Intel chief executive Brian Krzanich announced today that the world’s biggest chip manufacturer will collaborate with open-source hardware platform Arduino. Together, they will work to foster innovation in the “maker” and educational communities.
Krzanich, speaking at the Maker Faire in Rome, Italy, also introduced the Galileo development board that will become the foundation of open source hardware platforms. Intel is donating 50,000 of the Arduino-compatible Intel Galileo boards to more than 1,000 universities worldwide over the next 18 months. The exploding “maker” community is a do-it-yourself technology movement.
“In the past, innovation happened in Silicon Valley garages,” said Mike Bell, vice president and general manager of new devices at Intel, in an interview with VentureBeat. “These days, there is a lot of innovation happening in the maker community. This is a great way to expand our reach” and aid in the democratization of hardware.
The board can be used for do-it-yourself projects, from light displays to life-size robots. Arduino is an open source electronics prototyping platform based on flexible, easy-to-use hardware and software. Artists, designers, and other do-it-yourself enthusiasts can use the platform to create interactive objects or environments easily. The point of Arduino is that you don’t have to have a technical background in order to use the platform for your own projects.
Intel and Arduino will work on future products that use Intel technology and advance the platform for makers.
“Through our ongoing efforts in education, we know that hands-on learning inspires interest in science, technology, engineering and math,” said Krzanich. “I’ve been a ‘maker’ for many years and am passionate about the exciting possibilities of technology and what can be created with it. We look forward to a productive collaboration with Arduino and to providing this community with some incredible Intel products that will help push the boundaries of our imaginations.”
Intel is working with 17 universities to develop curriculum based on the new Intel Galileo board.
“Our intent for open-source hardware is to make the source code available and to support the community,” Bell said. “Open source software is very successful. We are looking for the hardware analogue of that. It’s a democratizing approach.”
“We’re thrilled to be working with Intel and to having the performance of Intel technology for the first time in our development boards,” said Massimo Banzi, founder of the Arduino community. “I look forward to our collaboration and believe that our work together will produce some fantastic development vehicles that help foster some very exciting innovations.”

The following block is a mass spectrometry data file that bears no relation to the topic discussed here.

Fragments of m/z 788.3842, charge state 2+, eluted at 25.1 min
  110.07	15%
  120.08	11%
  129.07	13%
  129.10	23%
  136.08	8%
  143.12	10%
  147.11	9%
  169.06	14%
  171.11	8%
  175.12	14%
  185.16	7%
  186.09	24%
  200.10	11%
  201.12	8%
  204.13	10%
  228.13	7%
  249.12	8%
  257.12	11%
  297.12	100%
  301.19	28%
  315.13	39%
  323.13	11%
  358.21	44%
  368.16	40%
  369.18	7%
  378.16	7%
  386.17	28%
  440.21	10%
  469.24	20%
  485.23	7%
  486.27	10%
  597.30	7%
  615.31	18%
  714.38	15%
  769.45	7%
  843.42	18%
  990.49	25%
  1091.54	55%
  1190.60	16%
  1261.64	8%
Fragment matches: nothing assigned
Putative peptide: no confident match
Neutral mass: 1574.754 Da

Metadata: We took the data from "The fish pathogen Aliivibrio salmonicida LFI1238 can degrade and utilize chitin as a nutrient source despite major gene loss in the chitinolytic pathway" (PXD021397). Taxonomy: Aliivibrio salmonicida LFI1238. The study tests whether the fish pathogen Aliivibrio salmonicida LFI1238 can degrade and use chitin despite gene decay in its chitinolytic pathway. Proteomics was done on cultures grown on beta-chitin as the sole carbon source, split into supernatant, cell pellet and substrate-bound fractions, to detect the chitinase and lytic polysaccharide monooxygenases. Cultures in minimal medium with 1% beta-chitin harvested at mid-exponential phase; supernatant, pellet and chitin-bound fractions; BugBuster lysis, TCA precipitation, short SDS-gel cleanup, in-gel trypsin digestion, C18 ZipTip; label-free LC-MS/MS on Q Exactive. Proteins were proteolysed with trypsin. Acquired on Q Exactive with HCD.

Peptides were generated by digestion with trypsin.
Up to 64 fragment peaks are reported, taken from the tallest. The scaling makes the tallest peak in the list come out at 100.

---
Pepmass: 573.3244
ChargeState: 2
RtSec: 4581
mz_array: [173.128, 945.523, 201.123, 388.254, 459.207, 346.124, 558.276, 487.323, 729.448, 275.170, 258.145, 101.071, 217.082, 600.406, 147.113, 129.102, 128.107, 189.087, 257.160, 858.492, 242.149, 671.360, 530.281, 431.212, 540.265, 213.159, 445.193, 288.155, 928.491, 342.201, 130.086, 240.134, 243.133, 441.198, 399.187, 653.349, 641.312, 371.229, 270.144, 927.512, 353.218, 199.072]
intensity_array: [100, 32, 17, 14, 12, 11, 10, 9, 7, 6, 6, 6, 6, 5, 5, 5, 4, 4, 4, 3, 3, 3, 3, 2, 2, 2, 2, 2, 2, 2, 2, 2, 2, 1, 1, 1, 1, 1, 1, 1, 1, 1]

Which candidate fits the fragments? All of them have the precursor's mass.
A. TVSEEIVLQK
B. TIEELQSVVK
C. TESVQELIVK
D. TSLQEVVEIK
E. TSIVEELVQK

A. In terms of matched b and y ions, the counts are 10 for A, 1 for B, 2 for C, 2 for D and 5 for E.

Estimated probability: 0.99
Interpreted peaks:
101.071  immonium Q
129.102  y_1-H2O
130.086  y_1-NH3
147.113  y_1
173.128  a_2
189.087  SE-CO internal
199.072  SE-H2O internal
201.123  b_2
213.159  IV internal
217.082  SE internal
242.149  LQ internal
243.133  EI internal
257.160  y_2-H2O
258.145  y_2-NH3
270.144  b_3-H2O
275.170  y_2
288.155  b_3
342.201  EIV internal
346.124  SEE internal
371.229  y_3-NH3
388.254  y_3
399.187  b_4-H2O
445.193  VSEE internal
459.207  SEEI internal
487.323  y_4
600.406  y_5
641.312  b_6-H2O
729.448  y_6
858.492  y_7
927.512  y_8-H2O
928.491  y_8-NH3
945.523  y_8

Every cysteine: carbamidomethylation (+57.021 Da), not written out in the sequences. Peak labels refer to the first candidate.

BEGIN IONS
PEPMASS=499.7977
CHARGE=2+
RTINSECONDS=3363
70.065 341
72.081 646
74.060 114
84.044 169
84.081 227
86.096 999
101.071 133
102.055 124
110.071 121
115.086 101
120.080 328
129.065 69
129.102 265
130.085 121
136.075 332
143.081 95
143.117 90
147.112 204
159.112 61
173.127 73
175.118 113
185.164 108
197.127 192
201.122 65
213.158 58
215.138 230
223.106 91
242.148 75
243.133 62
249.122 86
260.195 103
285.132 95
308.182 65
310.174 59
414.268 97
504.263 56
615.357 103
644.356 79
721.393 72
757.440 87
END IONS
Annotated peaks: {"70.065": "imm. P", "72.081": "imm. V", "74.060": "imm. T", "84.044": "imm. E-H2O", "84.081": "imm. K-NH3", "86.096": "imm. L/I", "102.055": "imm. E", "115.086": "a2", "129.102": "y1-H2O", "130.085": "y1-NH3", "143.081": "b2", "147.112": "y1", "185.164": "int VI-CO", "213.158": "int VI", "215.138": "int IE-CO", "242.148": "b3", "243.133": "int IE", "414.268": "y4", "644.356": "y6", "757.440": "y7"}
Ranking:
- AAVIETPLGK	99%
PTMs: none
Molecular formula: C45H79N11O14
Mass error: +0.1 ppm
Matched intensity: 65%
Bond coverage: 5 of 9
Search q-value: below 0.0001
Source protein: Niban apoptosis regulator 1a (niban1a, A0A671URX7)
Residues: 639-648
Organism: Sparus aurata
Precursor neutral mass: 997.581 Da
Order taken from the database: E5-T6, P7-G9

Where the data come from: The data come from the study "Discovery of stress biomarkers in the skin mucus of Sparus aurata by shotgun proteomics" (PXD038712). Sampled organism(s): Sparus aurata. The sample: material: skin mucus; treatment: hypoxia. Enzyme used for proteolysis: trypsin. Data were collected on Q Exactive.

The board can run Windows, Mac OS, or Linux. It supports existing software libraries and the Arduino software integrated development environment, and it is software-compatible with the Arduino UNO shield ecosystem. It supports 3.3 volt or 5 volt shields. The board uses the Intel Quark SoC X1000, the first product in the Intel low-power, low-cost chip family for the “Internet of things” and wearable computers. The 32-bit, single-core, single-thread processor runs at 400 megahertz.
“The agreement signed between Intel and Sapienza University of Rome will give Intel access to the research excellence of Europe’s largest university, and they offer us the ability of a dedicated knowledge transfer structure gained from working alongside the technology industry,” said Stephen Trueman, Director, Sapienza Innovation Center.
The Intel development board comes standard with several computing industry standard input-output interfaces, including ACPI, PCI Express, 10/100Mb Ethernet, SD, USB 2.0 device and EHCI/OHCI USB host ports, high-speed UART, RS-232 serial port, programmable 8MB NOR flash, and a JTAG port for easy debug. Intel has invested $1 billion in education to date.
The participating schools are:
- University of Melbourne, Melbourne, Australia
- University of São Paulo (USP), Sao Paulo, Brazil
- Tsinghua University, Beijing, China
- Zhejiang University (ZJU), Hangzhou, China
- Karlsruhe Institute of Technology (KIT), Karlsruhe, Germany
- Indian Institute of Science (IISc), Bangalore, India
- Trinity College, Dublin, Ireland
- University College Cork (UCC), Cork, Ireland
- Sapienza University of Rome (Sapienza), Rome, Italy
- Universiti Sains Malaysia (USM), Penang, Malaysia
- National Autonomous University of Mexico (UNAM), Mexico City, Mexico
- University Politehnica of Bucharest, Bucharest, Romania
- University of Cape Town (UCT), Cape Town, South Africa
- University of Johannesburg (UJ), Johannesburg, South Africa
- National Chiao Tung University (NCTU), Hsinchu City, Taiwan
- Georgia Institute of Technology, Atlanta, USA
- University of Pennsylvania (Penn), Philadelphia, USA